The health benefits of a plant-based diet is plentiful. Plant-based meals can be cheaper, nutrient-rich, environmentally sustainable and better for animal welfare and your body. Despite that many people worry that they won’t get enough protein on a plant-based diet, and this is far from the truth.

Whether you are solely plant-based, vegan or vegetarian, transitioning into either of these, or simply choose to reduce your animal intake for better health for yourself and the environment; you can be sure that protein requirements can be readily met on a plant-based diet. These protein requirements can be met for any goals too. Whether that be overall health and wellness, fat loss or muscle growth (just google vegan bodybuilders and athletes and you will be amazed). Even Arnold Schwarzenegger has become a activist for veganism.

For vegetarians eggs and dairy are sources of high-quality protein and can be added alongside a plant-based diet. For vegans there are a number of plant-based proteins that are incredibly healthy (more below). However, there are two things to be mindful of. Firstly, the protein digestibility and secondly that you are consuming complete proteins.

Complete vs Incomplete Protein Sources

A complete protein is a source of protein that contains an adequate proportion of the nine essential amino acids. These amino acids are termed “essential” as they can’t be produced by the body, or produced in adequate amounts. Therefore, we must get them from dietary sources.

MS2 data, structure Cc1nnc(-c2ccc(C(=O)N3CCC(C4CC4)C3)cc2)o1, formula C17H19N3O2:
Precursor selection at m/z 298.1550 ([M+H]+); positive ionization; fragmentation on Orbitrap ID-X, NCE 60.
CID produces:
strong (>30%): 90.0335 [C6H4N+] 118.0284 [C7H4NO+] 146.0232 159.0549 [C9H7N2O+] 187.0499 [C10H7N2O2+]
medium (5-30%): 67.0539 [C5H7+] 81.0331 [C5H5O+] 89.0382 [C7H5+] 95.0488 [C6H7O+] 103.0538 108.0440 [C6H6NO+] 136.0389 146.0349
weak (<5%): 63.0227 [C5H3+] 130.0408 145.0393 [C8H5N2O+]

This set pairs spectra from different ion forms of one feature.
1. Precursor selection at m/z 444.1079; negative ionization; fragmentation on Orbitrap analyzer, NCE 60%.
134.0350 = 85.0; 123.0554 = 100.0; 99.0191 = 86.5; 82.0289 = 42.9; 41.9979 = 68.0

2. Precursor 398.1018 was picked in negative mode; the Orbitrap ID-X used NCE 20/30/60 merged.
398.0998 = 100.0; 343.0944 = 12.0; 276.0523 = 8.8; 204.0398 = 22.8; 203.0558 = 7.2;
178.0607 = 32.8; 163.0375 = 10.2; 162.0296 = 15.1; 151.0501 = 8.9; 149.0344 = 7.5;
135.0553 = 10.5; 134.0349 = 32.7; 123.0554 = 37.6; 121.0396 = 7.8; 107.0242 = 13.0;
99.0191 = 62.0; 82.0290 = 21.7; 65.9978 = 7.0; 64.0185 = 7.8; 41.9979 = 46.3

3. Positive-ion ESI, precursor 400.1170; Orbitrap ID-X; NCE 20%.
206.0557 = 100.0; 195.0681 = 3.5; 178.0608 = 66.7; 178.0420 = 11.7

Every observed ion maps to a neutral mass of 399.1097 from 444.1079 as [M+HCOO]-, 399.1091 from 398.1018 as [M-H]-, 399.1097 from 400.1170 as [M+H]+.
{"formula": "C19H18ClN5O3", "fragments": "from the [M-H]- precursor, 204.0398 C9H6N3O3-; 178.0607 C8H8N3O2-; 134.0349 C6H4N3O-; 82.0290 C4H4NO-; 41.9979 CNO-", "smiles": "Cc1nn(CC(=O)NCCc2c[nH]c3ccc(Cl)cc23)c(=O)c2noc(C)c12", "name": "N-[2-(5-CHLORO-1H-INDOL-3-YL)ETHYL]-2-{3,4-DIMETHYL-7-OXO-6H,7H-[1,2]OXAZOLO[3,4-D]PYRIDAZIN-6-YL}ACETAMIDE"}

Some plant-based sources of protein are complete proteins, whereas others may be missing one or more of the essential amino acids. Some of the incomplete protein sources can be combined in a meal to create a complete protein. For example – rice and beans – which make a great vegan chilli dish or Mexican inspired meal!

However, there is no need to get caught up in ensuring EVERY meal has complete protein sources, particularly if your goal is every health, wellness, or even fat loss. The (easy) trick here is to ensure you are consuming a variety of protein sources over the day which will meet your essential amino acid requirements.

If your goal is more specific (i.e. muscle growth/hypertrophy, or if you specifically track your macros), you can easily ensure each meal contains complete proteins and the right protein amount for your goal

Complete Protein Sources (g = grams of protein / per):

Quinoa, cooked (8g /1 cup)
Tofu, cooked (8-10g /100g)
Tempeh, cooked (18g /100g)
Buckwheat, raw groats (23g /100g)
Rice & beans, cooked (10-15g /1 cup)
Soybeans, raw (36g /100g)
Hemp seeds (11g /30g)
Chia seeds (4g /2 tablespoon)
Spirulina (4g /1 tablespoon)

Incomplete Protein Sources:

Grains (e.g. brown rice = 5g /100g cooked)
Nuts and seeds (average: 6-9g /30g)
Legumes/beans (average: 7-9g /100g)
Vegetables (e.g. Green Peas = 8g /1 cup. Spinach & Broccoli =4-5g /1 cup)
Nutritional Yeast (4g /1 tablespoon)

Plant-based vs. Animal protein sources

The protein digestibility between plant protein (70-90%) and animal protein (85-100%) sources differ slightly. Therefore, when consuming a solely vegan diet, your protein requirements may increase.